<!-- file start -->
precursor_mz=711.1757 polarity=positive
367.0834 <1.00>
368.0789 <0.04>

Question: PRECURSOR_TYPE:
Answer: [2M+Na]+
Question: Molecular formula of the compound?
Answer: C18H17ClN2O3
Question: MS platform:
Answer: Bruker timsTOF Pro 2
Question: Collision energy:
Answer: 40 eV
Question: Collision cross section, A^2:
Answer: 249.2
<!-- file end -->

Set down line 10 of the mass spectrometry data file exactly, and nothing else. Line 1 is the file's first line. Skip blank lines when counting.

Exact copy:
Question: Collision energy: